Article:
Island Lecture Series – November 2019: “Shifting Sands: Capturing Climatic and Cultural Change Through Art” with Brenda Whiteway

Shifting sands: Capturing climatic and cultural change through art
Brenda Whiteway

Tuesday, November 19, at 7 p.m. in the SDU Main Building Faculty Lounge on the UPEI campus.

The Island Lecture Series November lecture features Charlottetown visual artist Brenda Whiteway talking about her most recent undertaking, the White Sands PEI Shoreline Project. Her presentation melds images and words to create “Shifting sands: Capturing Climatic and cultural change through art.”

The passage of time, transitions in nature, and shifting patterns of life have been recurrent themes in Brenda Whiteway’s creative work. The White Sands PEI Shoreline Project is a further exploration of these themes through paintings, drawings, photographs, and mixed-media of a small coastal area in White Sands, PEI, which has personal significance but resonates on a universal scale. The site originally belonged to her maternal grandparents who had a subsistence farm and fished off the Northumberland Strait close to Pictou Island. Brenda has been observing, recording, and researching the area’s weather patterns, light, tidal shifts, flora and fauna, history, and cultural ecology. For her, this is a metaphoric petri dish through which cultural and climactic shifts may be viewed on an intimate scale and expressed creatively. Capturing the elusive qualities of the seasons through various art mediums while plants bloom and fade, tides shift, earth freezes and thaws, and the sky reveals its many moods is an attempt to capture the genius loci of an area the artist holds dear.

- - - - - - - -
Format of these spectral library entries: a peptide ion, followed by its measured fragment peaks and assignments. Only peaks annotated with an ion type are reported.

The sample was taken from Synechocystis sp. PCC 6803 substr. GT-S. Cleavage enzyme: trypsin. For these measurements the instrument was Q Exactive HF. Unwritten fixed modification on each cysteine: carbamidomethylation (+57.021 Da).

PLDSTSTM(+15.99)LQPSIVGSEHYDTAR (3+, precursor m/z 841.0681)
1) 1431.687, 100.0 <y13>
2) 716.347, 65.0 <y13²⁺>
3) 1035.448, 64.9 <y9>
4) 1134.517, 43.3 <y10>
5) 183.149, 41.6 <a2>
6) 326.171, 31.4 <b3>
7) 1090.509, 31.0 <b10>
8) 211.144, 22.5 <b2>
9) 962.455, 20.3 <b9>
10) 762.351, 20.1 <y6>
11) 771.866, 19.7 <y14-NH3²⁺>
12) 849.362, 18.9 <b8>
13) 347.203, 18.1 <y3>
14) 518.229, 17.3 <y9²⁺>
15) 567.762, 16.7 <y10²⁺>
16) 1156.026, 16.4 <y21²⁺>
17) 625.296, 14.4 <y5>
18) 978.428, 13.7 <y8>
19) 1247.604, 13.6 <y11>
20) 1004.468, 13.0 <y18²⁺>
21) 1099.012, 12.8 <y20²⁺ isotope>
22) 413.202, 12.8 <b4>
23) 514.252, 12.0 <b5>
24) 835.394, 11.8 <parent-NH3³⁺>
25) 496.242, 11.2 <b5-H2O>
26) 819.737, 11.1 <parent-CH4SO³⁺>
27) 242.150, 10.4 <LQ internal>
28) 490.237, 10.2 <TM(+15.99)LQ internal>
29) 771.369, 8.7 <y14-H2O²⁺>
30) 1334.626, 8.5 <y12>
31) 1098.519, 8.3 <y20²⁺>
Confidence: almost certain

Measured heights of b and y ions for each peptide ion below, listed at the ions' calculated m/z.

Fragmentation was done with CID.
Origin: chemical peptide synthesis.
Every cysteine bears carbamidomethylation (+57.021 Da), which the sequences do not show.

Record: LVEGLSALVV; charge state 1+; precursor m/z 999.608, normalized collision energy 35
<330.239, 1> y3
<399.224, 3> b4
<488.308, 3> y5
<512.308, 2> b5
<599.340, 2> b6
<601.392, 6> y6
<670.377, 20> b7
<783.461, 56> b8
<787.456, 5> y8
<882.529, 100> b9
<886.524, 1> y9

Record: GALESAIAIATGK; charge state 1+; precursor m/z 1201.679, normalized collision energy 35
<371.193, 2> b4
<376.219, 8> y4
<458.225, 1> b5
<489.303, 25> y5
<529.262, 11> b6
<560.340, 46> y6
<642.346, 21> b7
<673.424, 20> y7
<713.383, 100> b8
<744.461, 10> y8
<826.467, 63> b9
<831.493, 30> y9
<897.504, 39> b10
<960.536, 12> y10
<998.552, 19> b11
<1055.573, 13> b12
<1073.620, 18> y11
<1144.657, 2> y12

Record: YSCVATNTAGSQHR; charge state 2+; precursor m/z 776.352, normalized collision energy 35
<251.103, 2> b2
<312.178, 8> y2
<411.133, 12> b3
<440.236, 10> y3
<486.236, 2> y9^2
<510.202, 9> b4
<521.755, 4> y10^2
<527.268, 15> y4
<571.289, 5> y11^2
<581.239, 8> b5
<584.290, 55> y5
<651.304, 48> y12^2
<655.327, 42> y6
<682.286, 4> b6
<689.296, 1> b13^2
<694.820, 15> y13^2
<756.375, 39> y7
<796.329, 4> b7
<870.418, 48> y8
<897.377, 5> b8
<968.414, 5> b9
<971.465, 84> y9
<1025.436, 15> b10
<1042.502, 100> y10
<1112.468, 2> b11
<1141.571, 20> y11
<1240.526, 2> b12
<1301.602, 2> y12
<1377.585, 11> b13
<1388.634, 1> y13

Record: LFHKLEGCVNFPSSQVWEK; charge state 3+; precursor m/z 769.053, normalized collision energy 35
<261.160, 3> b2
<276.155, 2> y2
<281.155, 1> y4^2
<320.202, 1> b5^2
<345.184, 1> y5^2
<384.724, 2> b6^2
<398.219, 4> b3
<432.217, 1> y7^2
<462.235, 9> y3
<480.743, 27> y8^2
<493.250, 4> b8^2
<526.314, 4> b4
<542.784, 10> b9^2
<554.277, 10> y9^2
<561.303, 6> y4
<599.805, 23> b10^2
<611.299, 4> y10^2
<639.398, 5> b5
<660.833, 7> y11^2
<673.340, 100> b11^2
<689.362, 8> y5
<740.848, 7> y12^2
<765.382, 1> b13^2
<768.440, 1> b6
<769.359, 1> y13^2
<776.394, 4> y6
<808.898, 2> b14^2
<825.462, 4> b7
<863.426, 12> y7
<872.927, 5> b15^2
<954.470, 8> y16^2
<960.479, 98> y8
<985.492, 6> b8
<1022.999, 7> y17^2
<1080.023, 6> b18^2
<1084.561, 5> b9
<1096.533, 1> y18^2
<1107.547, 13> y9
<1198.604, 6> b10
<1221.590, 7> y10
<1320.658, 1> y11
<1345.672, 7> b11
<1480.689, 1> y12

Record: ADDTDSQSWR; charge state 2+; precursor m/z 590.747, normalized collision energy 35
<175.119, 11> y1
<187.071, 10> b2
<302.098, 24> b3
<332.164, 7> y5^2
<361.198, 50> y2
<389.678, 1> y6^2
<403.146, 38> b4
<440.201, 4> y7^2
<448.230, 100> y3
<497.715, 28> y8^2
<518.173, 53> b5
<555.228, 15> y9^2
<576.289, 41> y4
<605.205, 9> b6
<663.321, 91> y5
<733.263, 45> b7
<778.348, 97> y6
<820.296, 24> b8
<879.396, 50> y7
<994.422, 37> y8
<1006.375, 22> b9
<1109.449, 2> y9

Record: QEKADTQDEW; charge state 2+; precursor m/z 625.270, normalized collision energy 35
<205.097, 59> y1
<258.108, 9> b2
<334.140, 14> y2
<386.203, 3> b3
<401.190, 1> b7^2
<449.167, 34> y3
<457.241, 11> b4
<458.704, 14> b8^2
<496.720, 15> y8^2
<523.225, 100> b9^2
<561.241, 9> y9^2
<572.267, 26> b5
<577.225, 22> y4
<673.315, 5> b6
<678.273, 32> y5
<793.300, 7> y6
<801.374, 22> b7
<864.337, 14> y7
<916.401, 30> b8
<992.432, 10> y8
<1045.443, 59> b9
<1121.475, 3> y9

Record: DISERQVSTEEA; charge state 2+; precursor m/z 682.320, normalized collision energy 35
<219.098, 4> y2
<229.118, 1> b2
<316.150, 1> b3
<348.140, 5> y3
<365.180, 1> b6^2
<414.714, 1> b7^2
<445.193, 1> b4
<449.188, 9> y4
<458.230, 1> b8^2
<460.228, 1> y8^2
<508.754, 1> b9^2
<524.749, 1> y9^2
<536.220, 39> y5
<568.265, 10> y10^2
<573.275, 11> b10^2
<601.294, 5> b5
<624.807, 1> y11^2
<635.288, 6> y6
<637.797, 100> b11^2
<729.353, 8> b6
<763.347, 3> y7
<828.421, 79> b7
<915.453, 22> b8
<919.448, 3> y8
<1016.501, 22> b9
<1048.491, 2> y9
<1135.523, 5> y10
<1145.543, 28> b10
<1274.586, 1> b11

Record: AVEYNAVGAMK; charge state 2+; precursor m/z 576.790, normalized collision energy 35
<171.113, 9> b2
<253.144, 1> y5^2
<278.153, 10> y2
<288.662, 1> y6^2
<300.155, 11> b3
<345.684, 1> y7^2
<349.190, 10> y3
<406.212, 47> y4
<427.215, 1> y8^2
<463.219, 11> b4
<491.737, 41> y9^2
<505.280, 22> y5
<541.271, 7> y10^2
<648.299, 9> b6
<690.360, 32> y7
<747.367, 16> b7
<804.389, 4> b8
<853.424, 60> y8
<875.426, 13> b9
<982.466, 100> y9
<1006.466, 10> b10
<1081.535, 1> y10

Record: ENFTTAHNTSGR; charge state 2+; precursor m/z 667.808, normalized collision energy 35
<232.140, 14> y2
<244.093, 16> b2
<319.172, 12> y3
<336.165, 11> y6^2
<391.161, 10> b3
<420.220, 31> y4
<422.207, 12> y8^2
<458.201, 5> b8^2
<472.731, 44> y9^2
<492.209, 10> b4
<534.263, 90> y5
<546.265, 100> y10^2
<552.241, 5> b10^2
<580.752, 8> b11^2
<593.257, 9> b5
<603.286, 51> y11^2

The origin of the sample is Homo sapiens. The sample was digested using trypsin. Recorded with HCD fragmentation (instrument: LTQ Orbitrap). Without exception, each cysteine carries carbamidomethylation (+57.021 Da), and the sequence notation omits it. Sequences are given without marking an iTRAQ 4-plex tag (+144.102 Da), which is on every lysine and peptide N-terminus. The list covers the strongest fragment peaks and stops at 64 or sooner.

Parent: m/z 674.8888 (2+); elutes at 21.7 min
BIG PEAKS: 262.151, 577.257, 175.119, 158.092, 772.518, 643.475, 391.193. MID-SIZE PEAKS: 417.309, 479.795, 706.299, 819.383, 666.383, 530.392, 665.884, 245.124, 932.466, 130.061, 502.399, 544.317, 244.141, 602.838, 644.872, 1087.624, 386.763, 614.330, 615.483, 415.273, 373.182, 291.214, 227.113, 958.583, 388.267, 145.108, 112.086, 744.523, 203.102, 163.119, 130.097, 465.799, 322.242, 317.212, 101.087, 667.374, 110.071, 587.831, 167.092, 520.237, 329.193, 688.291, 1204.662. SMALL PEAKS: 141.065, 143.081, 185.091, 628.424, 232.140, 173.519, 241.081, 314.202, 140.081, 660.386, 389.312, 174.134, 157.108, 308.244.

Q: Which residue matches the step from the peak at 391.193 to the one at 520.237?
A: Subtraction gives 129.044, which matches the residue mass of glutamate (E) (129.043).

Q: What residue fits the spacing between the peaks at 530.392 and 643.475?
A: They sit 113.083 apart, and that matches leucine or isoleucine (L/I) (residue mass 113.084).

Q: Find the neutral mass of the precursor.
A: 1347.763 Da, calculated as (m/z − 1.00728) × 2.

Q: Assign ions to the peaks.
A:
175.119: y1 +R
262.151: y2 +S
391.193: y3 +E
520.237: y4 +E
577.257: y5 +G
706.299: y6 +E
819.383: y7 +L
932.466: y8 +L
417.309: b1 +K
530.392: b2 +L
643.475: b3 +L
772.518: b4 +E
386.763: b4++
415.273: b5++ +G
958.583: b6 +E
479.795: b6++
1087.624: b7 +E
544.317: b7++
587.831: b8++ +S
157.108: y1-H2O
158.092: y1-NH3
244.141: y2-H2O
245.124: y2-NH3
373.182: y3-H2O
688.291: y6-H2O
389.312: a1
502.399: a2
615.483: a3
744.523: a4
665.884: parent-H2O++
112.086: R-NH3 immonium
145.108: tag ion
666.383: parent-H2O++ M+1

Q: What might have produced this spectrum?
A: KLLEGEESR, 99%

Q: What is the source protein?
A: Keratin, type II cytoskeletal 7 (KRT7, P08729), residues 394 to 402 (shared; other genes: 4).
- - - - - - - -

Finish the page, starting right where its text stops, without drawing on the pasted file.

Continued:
Brenda Whiteway is a visual artist, specializing in painting, who lives and works on Prince Edward Island. She received a BFA from the Nova Scotia College of Art and Design, and has exhibited in numerous group and solo shows, with her most recent solo exhibition being Botanicals, a series of twenty paintings of flora, at Ravenwood House (home of the Island Nature Trust), in March 2019. Brenda’s work is in many private and public collections, including Transport Canada, the Art Bank of the Canada Council, Prince Edward Island Art Bank, the permanent collection of the Confederation Centre Art Gallery and Museum, and the City of Charlottetown. Art-making for Brenda is a way to find pattern amid chaos. Brenda’s art enables her to communicate ideas and convey a sense of the world around her. From conception of an idea, through the struggle of creating something from that idea, art-making is a process that provides her with sense and purpose. Brenda’s current work explores the passage of time—particularly as it relates to rural life, past and present—and the effects of urbanization and technology on traditional ways of life.


© 2021 Institute of Island Studies, University of Prince Edward Island. All rights reserved.